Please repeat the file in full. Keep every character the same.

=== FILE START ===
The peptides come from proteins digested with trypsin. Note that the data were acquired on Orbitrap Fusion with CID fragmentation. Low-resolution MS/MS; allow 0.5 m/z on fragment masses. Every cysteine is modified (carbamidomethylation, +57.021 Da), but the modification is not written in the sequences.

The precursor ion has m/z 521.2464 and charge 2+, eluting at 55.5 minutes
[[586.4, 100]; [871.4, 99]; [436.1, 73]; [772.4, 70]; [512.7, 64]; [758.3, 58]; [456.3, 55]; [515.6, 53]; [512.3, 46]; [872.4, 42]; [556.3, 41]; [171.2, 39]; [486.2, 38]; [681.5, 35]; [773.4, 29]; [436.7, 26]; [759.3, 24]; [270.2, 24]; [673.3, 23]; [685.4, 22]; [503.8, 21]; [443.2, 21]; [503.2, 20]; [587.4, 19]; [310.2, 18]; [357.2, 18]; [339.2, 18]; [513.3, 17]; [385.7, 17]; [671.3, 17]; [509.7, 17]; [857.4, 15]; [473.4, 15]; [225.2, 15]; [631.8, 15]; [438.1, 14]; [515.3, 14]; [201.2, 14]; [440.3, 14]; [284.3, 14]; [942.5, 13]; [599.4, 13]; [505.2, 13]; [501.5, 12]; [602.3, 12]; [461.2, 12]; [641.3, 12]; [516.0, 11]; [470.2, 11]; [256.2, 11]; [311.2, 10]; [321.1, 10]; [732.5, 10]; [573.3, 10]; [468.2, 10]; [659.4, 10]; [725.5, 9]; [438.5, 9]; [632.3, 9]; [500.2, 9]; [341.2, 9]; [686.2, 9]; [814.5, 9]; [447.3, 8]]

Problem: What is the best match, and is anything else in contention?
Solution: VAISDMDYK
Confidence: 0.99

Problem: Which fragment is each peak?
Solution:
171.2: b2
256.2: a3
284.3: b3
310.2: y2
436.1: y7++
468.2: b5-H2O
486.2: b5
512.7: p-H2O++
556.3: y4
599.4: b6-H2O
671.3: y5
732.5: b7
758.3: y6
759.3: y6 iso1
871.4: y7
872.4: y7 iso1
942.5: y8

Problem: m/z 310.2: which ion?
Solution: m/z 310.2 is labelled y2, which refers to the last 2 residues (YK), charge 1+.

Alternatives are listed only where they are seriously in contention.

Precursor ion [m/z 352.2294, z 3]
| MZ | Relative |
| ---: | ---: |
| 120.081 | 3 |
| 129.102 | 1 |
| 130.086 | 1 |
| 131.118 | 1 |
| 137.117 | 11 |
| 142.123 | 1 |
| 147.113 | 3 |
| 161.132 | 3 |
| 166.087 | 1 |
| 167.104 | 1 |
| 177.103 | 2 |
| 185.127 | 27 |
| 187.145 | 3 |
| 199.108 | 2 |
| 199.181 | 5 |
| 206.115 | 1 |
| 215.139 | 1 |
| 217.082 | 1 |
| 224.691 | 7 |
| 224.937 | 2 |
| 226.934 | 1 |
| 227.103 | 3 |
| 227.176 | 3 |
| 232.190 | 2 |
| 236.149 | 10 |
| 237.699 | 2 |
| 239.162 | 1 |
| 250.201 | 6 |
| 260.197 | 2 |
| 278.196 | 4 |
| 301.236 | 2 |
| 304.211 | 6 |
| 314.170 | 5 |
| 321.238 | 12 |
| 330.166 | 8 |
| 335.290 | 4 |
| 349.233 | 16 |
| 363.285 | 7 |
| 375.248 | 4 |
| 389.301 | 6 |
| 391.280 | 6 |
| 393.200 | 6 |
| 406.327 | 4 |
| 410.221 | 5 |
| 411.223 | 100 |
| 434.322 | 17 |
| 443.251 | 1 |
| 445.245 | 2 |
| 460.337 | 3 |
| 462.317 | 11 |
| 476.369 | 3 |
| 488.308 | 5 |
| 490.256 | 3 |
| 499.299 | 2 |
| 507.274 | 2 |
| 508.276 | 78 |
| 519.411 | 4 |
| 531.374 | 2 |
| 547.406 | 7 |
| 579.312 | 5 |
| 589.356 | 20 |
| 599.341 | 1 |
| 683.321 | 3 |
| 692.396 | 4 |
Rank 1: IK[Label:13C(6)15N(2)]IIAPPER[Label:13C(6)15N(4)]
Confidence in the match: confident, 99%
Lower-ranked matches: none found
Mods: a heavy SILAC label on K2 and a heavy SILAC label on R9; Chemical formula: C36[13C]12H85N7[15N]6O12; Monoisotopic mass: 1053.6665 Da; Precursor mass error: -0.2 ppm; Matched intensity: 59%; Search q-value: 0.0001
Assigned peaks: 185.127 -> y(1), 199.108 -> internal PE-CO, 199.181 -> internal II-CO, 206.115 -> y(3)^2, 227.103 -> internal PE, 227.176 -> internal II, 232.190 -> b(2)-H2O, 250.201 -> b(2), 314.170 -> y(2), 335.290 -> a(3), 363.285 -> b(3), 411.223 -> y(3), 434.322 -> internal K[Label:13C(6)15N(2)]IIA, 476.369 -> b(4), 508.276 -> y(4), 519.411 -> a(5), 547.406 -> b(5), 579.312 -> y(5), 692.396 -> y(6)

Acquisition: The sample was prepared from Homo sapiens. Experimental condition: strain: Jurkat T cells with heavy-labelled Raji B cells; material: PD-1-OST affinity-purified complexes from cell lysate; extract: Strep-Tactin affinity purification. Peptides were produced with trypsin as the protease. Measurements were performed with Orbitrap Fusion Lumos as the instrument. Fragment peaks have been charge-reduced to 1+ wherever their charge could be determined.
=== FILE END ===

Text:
The peptides come from proteins digested with trypsin. Note that the data were acquired on Orbitrap Fusion with CID fragmentation. Low-resolution MS/MS; allow 0.5 m/z on fragment masses. Every cysteine is modified (carbamidomethylation, +57.021 Da), but the modification is not written in the sequences.

The precursor ion has m/z 521.2464 and charge 2+, eluting at 55.5 minutes
[[586.4, 100]; [871.4, 99]; [436.1, 73]; [772.4, 70]; [512.7, 64]; [758.3, 58]; [456.3, 55]; [515.6, 53]; [512.3, 46]; [872.4, 42]; [556.3, 41]; [171.2, 39]; [486.2, 38]; [681.5, 35]; [773.4, 29]; [436.7, 26]; [759.3, 24]; [270.2, 24]; [673.3, 23]; [685.4, 22]; [503.8, 21]; [443.2, 21]; [503.2, 20]; [587.4, 19]; [310.2, 18]; [357.2, 18]; [339.2, 18]; [513.3, 17]; [385.7, 17]; [671.3, 17]; [509.7, 17]; [857.4, 15]; [473.4, 15]; [225.2, 15]; [631.8, 15]; [438.1, 14]; [515.3, 14]; [201.2, 14]; [440.3, 14]; [284.3, 14]; [942.5, 13]; [599.4, 13]; [505.2, 13]; [501.5, 12]; [602.3, 12]; [461.2, 12]; [641.3, 12]; [516.0, 11]; [470.2, 11]; [256.2, 11]; [311.2, 10]; [321.1, 10]; [732.5, 10]; [573.3, 10]; [468.2, 10]; [659.4, 10]; [725.5, 9]; [438.5, 9]; [632.3, 9]; [500.2, 9]; [341.2, 9]; [686.2, 9]; [814.5, 9]; [447.3, 8]]

Problem: What is the best match, and is anything else in contention?
Solution: VAISDMDYK
Confidence: 0.99

Problem: Which fragment is each peak?
Solution:
171.2: b2
256.2: a3
284.3: b3
310.2: y2
436.1: y7++
468.2: b5-H2O
486.2: b5
512.7: p-H2O++
556.3: y4
599.4: b6-H2O
671.3: y5
732.5: b7
758.3: y6
759.3: y6 iso1
871.4: y7
872.4: y7 iso1
942.5: y8

Problem: m/z 310.2: which ion?
Solution: m/z 310.2 is labelled y2, which refers to the last 2 residues (YK), charge 1+.

Alternatives are listed only where they are seriously in contention.

Precursor ion [m/z 352.2294, z 3]
| MZ | Relative |
| ---: | ---: |
| 120.081 | 3 |
| 129.102 | 1 |
| 130.086 | 1 |
| 131.118 | 1 |
| 137.117 | 11 |
| 142.123 | 1 |
| 147.113 | 3 |
| 161.132 | 3 |
| 166.087 | 1 |
| 167.104 | 1 |
| 177.103 | 2 |
| 185.127 | 27 |
| 187.145 | 3 |
| 199.108 | 2 |
| 199.181 | 5 |
| 206.115 | 1 |
| 215.139 | 1 |
| 217.082 | 1 |
| 224.691 | 7 |
| 224.937 | 2 |
| 226.934 | 1 |
| 227.103 | 3 |
| 227.176 | 3 |
| 232.190 | 2 |
| 236.149 | 10 |
| 237.699 | 2 |
| 239.162 | 1 |
| 250.201 | 6 |
| 260.197 | 2 |
| 278.196 | 4 |
| 301.236 | 2 |
| 304.211 | 6 |
| 314.170 | 5 |
| 321.238 | 12 |
| 330.166 | 8 |
| 335.290 | 4 |
| 349.233 | 16 |
| 363.285 | 7 |
| 375.248 | 4 |
| 389.301 | 6 |
| 391.280 | 6 |
| 393.200 | 6 |
| 406.327 | 4 |
| 410.221 | 5 |
| 411.223 | 100 |
| 434.322 | 17 |
| 443.251 | 1 |
| 445.245 | 2 |
| 460.337 | 3 |
| 462.317 | 11 |
| 476.369 | 3 |
| 488.308 | 5 |
| 490.256 | 3 |
| 499.299 | 2 |
| 507.274 | 2 |
| 508.276 | 78 |
| 519.411 | 4 |
| 531.374 | 2 |
| 547.406 | 7 |
| 579.312 | 5 |
| 589.356 | 20 |
| 599.341 | 1 |
| 683.321 | 3 |
| 692.396 | 4 |
Rank 1: IK[Label:13C(6)15N(2)]IIAPPER[Label:13C(6)15N(4)]
Confidence in the match: confident, 99%
Lower-ranked matches: none found
Mods: a heavy SILAC label on K2 and a heavy SILAC label on R9; Chemical formula: C36[13C]12H85N7[15N]6O12; Monoisotopic mass: 1053.6665 Da; Precursor mass error: -0.2 ppm; Matched intensity: 59%; Search q-value: 0.0001
Assigned peaks: 185.127 -> y(1), 199.108 -> internal PE-CO, 199.181 -> internal II-CO, 206.115 -> y(3)^2, 227.103 -> internal PE, 227.176 -> internal II, 232.190 -> b(2)-H2O, 250.201 -> b(2), 314.170 -> y(2), 335.290 -> a(3), 363.285 -> b(3), 411.223 -> y(3), 434.322 -> internal K[Label:13C(6)15N(2)]IIA, 476.369 -> b(4), 508.276 -> y(4), 519.411 -> a(5), 547.406 -> b(5), 579.312 -> y(5), 692.396 -> y(6)

Acquisition: The sample was prepared from Homo sapiens. Experimental condition: strain: Jurkat T cells with heavy-labelled Raji B cells; material: PD-1-OST affinity-purified complexes from cell lysate; extract: Strep-Tactin affinity purification. Peptides were produced with trypsin as the protease. Measurements were performed with Orbitrap Fusion Lumos as the instrument. Fragment peaks have been charge-reduced to 1+ wherever their charge could be determined.